Florida Safety Officials Emphasize Preventing Pedestrian Accidents



Chalik & Chalik Law Offices

Chalik & Chalik Injury Lawyers

Miami, FL (Law Firm Newswire) October 12, 2015 – The Florida Department of Transportation (FDOT) is taking its pedestrian safety information campaign to high schools across the state as part of an effort to reduce accidents.

About 27 percent of all Florida roadway deaths involve pedestrians and bicyclists. Students are among the most vulnerable, as they often walk or bike to school.

“Unfortunately, Florida has one of the highest rates of pedestrian traffic fatalities in the country,” said Jason Chalik, a Florida car accident attorney with Chalik & Chalik Injury Lawyers. “Pedestrians and bicyclists are particularly vulnerable to serious injuries and death in car accidents.”

Trenda McPherson, the Bicycle Pedestrian Safety Program Manager for FDOT, said that drivers, pedestrians and bicyclists all have a responsibility to help avoid accidents. She said that pedestrians should use crosswalks, bicyclists should ride in the direction of traffic and drivers should be alert to people on foot or on bikes, and share the road with them. McPherson said that dangerous practices like speeding and distracted driving are also major causes of accidents.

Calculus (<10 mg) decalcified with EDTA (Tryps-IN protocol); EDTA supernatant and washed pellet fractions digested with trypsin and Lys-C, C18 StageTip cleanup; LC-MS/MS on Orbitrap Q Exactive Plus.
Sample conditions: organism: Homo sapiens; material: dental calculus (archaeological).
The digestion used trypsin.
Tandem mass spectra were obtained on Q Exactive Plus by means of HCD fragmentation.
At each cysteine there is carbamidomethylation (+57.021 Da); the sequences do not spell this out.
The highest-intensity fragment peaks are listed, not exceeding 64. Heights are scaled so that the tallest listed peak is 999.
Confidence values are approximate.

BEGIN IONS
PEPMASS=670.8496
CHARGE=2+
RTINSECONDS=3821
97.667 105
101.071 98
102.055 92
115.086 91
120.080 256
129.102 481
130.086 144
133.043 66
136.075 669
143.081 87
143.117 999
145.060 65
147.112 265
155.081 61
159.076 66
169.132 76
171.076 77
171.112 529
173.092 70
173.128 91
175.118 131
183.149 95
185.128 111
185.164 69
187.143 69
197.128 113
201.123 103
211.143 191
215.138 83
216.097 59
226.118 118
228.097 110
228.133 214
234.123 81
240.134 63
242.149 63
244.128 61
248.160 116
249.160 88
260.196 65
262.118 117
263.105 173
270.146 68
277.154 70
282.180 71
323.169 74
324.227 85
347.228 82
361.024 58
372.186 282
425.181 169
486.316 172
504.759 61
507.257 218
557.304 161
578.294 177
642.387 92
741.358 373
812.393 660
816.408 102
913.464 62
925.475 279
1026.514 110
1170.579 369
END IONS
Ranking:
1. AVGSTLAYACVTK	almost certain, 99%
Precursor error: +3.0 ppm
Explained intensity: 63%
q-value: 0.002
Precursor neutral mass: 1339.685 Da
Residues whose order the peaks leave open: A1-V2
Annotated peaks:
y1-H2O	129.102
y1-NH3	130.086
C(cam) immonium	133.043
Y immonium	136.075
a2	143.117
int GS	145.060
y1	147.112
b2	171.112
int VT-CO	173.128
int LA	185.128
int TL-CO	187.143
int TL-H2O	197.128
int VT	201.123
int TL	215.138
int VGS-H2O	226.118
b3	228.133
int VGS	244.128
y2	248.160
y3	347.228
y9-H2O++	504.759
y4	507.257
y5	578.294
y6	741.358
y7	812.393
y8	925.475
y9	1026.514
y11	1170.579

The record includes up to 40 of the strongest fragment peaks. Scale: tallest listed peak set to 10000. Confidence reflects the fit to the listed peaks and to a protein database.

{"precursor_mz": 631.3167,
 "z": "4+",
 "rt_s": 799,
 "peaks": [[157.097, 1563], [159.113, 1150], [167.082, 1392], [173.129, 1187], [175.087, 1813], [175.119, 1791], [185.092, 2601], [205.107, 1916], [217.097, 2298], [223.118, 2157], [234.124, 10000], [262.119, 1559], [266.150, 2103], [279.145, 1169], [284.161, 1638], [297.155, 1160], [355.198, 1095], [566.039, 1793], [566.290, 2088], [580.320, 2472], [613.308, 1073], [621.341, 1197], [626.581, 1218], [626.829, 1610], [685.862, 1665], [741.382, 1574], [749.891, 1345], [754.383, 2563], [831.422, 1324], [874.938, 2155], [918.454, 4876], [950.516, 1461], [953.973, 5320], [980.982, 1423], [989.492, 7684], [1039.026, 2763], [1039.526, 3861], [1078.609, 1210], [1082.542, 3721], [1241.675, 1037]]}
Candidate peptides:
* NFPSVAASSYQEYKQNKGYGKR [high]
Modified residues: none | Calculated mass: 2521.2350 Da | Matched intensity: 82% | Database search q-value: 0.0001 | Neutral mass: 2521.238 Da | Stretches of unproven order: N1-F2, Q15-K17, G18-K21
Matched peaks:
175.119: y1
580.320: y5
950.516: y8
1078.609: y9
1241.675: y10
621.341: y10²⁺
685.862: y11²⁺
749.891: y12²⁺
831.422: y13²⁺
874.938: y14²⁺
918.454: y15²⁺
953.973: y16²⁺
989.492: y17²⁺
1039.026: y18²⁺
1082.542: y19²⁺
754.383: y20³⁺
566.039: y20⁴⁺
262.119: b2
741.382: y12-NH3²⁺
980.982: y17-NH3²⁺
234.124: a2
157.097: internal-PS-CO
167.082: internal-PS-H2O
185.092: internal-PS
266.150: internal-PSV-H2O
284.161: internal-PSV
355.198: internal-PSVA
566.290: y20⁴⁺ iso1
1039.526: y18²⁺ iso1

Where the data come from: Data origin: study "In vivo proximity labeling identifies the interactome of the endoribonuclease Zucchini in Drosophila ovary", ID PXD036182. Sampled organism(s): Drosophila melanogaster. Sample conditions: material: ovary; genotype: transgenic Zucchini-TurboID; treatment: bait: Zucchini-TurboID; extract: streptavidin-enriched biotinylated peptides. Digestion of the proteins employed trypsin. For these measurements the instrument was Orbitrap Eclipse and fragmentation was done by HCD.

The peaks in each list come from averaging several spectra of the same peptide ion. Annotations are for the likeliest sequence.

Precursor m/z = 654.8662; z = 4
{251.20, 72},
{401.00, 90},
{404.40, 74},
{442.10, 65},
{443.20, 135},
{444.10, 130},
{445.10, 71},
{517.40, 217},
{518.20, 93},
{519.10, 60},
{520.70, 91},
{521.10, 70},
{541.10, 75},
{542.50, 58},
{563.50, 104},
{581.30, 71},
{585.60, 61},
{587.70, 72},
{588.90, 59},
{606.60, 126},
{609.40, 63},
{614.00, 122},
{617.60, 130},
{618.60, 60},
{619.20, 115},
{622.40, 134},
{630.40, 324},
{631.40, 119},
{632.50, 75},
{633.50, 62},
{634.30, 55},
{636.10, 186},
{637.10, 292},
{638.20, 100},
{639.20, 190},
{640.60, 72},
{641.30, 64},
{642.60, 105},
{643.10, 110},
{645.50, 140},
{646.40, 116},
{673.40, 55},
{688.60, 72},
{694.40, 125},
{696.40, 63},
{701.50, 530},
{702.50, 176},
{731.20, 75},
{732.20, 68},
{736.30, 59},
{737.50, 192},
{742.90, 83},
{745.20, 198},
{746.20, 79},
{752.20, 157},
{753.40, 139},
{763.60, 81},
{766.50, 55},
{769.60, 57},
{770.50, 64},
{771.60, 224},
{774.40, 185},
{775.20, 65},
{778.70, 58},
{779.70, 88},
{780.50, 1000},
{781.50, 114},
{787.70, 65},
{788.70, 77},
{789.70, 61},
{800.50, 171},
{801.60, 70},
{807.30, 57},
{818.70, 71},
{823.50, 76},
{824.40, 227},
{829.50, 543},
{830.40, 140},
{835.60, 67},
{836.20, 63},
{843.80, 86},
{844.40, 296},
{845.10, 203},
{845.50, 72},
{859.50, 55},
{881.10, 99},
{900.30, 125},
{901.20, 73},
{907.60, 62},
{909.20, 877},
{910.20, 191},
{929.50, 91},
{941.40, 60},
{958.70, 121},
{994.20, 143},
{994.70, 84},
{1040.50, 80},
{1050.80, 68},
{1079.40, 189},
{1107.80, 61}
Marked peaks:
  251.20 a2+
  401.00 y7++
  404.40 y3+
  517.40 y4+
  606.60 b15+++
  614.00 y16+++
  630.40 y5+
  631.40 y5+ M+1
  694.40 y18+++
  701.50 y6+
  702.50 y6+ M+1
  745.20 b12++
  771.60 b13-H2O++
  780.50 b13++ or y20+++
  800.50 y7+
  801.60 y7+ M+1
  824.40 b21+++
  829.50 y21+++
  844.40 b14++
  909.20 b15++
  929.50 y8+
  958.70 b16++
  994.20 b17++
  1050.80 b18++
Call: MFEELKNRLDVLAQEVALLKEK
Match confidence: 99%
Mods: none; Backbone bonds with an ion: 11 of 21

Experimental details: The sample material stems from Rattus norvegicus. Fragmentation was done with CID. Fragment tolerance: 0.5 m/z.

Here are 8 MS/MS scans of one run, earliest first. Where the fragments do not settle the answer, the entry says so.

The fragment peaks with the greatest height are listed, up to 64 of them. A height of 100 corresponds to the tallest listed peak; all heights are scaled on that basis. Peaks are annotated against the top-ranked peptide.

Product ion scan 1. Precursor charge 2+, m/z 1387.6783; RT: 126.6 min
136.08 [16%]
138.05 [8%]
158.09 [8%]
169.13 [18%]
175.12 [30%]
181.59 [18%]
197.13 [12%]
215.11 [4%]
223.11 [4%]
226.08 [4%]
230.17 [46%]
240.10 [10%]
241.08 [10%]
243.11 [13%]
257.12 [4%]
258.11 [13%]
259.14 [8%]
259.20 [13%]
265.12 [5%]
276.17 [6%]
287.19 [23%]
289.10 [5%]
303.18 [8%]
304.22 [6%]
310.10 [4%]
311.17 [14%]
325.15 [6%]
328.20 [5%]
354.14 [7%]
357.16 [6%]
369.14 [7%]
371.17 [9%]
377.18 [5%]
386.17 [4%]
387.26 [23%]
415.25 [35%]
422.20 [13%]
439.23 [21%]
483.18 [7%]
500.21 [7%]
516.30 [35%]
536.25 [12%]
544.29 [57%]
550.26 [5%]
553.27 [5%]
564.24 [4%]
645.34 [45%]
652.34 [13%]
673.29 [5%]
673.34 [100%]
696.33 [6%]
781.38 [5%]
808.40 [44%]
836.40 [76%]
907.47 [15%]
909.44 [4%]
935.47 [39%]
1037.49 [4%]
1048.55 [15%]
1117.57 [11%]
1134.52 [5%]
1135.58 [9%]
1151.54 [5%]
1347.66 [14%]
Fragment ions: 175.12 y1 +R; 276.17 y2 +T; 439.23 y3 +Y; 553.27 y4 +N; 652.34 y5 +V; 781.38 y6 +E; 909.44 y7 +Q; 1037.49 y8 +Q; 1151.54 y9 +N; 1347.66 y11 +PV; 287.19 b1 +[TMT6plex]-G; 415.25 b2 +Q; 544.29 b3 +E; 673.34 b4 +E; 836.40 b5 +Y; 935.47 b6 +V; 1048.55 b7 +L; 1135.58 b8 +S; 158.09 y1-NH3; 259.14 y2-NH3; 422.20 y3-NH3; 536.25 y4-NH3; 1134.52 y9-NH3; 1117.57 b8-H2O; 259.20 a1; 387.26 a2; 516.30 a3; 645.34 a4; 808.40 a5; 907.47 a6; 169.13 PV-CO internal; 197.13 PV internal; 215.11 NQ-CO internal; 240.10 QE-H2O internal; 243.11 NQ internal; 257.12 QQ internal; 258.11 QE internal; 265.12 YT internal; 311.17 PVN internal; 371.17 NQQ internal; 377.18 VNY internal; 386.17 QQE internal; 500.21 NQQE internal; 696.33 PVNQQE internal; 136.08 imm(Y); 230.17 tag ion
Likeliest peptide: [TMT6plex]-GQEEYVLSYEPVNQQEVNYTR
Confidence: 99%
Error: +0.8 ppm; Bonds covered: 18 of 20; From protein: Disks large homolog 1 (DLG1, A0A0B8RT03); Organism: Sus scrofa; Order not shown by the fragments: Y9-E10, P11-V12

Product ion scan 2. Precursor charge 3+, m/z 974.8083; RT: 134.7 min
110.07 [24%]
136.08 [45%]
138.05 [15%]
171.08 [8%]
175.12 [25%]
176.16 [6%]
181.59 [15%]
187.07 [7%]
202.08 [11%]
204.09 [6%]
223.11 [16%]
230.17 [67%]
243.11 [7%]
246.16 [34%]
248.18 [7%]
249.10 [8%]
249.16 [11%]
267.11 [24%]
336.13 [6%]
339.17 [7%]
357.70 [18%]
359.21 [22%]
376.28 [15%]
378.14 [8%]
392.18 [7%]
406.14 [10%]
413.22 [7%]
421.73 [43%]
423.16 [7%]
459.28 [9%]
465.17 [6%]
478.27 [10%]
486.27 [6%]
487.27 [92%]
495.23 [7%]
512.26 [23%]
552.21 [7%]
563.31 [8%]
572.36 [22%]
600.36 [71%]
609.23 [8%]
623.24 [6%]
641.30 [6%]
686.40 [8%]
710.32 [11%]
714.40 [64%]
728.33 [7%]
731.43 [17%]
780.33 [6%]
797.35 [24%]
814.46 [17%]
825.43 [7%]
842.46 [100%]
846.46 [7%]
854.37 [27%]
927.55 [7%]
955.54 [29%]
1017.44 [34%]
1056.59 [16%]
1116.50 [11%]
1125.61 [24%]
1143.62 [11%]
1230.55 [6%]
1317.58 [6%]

Scott Lagasse, Jr., a NASCAR driver and spokesman for Alert Today Florida, also spoke at the Florida high schools, reminding young drivers that they must be alert and yield or stop for pedestrians.

According to data compiled by the National Highway Traffic Safety Administration, Florida was ranked as the worst state for pedestrian fatalities four years in a row. However, Florida is now ranked fifth worst, with a fatality rate of 2.46 per 100,000 in population. FDOT officials said the improvement can be attributed to its efforts to install bike lanes, crossing signals, warning signs and foot bridges across the state.

Learn more at http://www.chaliklaw.com/. Chalik & Chalik Injury Lawyers 28 W Flagler St, #1000 Miami, FL 33130 Phone: (305) 944-2035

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